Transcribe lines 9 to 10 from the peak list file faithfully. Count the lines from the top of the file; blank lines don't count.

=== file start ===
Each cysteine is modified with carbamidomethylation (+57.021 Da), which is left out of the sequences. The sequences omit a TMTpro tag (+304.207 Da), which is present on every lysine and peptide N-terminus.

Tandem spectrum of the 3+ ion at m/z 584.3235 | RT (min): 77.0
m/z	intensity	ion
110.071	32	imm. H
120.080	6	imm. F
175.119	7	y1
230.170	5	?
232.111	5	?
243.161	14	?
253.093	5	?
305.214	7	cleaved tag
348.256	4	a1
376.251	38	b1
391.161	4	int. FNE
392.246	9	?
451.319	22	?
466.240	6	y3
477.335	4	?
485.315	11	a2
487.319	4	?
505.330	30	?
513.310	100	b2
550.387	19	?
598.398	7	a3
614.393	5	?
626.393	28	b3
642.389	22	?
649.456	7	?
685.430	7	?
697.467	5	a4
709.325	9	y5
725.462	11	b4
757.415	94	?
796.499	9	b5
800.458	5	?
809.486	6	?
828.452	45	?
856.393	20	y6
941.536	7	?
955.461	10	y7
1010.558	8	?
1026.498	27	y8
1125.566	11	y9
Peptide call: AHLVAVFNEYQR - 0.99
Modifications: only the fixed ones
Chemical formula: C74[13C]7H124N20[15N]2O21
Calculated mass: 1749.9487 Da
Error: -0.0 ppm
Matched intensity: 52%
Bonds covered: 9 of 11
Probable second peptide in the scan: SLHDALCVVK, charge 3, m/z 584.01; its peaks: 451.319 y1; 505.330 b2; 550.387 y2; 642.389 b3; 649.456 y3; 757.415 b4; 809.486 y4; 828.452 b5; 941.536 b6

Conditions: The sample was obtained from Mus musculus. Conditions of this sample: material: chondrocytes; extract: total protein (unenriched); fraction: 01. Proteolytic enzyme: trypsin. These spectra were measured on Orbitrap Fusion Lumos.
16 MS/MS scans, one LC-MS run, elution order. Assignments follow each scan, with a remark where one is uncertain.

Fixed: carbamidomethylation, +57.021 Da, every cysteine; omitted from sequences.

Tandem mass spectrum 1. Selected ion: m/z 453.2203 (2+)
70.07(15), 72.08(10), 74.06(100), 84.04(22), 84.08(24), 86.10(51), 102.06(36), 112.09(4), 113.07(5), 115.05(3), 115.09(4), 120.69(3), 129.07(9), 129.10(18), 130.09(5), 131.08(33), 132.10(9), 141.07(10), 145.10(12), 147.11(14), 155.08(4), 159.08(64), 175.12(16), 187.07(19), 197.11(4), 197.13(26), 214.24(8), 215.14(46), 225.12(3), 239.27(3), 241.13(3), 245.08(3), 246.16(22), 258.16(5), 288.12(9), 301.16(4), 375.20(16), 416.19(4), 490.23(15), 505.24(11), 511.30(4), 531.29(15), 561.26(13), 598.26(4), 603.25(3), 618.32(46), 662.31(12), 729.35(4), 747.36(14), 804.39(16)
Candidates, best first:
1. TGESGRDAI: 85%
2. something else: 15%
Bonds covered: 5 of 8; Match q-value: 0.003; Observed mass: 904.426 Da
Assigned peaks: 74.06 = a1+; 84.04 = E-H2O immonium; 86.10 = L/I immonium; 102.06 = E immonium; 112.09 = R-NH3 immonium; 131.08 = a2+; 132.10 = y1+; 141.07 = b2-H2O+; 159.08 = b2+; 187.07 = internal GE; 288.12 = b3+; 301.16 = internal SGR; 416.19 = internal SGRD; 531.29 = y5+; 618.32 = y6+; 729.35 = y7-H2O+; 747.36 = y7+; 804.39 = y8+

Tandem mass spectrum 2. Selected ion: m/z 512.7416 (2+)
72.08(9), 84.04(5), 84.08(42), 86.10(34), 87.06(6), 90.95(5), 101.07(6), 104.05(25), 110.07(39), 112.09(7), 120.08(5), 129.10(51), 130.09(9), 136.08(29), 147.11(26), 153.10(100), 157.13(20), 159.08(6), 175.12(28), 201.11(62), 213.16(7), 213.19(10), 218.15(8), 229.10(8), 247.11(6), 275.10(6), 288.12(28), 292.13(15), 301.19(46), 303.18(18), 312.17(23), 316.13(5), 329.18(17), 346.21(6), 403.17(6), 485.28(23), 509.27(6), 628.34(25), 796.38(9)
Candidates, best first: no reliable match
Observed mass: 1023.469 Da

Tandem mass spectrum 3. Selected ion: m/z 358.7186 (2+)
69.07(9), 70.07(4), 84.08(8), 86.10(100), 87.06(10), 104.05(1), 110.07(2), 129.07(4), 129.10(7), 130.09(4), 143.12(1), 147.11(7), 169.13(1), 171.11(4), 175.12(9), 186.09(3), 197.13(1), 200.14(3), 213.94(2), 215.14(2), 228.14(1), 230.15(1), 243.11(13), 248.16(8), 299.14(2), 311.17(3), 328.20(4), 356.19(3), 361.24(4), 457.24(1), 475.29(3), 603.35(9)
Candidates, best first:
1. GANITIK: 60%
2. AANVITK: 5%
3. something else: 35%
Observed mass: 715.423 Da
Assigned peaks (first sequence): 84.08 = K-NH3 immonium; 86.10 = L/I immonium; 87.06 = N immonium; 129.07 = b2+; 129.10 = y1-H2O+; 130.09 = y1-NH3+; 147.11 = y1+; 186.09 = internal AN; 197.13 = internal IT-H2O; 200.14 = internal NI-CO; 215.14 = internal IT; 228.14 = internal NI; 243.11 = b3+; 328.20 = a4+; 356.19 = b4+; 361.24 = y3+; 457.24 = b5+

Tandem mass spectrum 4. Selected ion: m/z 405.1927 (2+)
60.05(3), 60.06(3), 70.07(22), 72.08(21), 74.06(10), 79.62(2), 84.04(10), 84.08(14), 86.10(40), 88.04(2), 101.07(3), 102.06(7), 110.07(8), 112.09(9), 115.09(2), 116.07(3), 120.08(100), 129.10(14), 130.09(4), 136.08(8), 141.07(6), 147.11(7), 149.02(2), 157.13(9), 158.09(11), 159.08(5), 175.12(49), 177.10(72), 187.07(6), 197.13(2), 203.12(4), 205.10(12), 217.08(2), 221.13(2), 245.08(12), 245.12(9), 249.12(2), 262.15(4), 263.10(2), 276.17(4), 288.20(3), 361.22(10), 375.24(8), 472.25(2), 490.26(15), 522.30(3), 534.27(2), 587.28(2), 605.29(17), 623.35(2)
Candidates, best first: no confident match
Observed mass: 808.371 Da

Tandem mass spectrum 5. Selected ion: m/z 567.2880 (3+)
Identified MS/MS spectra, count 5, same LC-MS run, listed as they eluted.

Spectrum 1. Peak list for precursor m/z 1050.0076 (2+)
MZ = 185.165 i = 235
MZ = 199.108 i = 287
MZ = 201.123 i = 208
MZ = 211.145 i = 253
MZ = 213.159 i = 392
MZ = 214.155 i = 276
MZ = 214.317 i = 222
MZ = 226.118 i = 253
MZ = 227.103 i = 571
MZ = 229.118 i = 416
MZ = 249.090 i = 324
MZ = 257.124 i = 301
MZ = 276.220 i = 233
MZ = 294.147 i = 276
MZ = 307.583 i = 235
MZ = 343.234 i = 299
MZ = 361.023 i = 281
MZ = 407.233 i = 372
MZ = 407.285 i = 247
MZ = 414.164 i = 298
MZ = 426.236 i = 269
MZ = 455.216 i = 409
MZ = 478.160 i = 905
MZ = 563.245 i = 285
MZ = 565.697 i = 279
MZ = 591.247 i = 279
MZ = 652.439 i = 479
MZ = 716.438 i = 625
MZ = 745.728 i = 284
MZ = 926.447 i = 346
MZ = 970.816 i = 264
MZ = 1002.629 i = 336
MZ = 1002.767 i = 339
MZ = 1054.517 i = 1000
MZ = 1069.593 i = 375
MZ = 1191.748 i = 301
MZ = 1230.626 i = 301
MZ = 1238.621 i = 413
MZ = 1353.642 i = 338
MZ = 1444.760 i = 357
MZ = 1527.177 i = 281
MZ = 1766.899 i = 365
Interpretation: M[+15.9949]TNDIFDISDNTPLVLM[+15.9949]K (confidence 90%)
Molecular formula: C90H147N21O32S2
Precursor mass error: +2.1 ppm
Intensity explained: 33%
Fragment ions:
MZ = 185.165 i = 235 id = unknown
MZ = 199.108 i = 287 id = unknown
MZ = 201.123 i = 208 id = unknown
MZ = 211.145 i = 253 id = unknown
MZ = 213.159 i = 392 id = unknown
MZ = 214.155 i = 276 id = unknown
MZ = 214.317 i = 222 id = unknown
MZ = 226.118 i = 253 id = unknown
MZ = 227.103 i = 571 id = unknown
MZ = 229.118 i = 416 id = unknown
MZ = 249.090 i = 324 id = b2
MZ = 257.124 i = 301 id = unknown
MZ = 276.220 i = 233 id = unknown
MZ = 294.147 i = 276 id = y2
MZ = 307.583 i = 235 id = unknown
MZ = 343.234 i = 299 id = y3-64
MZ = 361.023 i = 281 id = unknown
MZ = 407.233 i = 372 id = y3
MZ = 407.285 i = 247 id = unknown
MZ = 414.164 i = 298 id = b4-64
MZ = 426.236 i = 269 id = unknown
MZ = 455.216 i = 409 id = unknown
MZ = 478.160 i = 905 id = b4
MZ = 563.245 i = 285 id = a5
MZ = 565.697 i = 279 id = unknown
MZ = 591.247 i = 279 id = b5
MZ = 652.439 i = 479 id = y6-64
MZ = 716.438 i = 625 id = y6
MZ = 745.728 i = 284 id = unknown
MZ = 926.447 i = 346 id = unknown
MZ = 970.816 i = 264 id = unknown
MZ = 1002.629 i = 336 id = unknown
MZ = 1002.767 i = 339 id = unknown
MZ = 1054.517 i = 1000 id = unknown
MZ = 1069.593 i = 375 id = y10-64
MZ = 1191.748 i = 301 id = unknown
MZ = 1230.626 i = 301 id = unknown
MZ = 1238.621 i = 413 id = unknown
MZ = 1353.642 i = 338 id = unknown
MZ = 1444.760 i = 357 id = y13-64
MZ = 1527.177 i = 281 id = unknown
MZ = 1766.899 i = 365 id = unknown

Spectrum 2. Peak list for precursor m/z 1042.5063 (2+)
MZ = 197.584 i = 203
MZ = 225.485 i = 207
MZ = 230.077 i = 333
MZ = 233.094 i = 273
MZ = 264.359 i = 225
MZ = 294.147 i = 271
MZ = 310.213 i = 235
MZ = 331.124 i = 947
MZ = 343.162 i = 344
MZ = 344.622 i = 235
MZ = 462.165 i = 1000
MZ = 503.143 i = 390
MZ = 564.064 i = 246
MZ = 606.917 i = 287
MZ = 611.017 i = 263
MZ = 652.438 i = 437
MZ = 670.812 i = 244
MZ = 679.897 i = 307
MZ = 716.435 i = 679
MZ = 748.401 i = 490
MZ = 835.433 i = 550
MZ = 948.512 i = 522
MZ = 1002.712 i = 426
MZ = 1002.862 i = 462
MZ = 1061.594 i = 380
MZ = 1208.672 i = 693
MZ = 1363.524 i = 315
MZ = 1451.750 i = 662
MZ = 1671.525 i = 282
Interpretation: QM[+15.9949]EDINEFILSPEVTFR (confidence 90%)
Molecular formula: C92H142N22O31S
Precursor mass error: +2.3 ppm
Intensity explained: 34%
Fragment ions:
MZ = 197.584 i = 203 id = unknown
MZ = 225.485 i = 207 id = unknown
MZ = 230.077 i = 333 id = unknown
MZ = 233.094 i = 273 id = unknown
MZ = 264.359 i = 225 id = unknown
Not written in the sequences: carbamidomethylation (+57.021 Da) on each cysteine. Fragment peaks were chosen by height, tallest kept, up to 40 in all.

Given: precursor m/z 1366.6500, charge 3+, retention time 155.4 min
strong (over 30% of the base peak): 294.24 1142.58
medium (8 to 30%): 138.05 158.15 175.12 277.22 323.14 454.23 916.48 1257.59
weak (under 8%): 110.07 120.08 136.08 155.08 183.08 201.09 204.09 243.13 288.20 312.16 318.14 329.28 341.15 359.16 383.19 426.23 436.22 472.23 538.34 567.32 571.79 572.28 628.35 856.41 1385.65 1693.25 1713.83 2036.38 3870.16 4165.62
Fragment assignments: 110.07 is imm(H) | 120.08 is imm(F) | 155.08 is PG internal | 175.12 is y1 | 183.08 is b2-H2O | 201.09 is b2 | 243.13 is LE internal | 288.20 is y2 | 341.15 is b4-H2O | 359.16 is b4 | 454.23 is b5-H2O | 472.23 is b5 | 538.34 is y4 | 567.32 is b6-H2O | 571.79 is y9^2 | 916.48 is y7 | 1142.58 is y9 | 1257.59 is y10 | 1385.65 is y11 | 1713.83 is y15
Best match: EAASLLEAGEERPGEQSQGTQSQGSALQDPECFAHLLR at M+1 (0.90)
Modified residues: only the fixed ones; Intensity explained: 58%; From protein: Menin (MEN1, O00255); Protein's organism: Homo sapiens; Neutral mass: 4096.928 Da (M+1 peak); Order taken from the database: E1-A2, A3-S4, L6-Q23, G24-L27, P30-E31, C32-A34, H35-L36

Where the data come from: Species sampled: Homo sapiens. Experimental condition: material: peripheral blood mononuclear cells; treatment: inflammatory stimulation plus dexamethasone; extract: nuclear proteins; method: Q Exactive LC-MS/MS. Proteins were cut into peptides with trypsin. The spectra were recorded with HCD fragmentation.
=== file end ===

243.161	14	?
253.093	5	?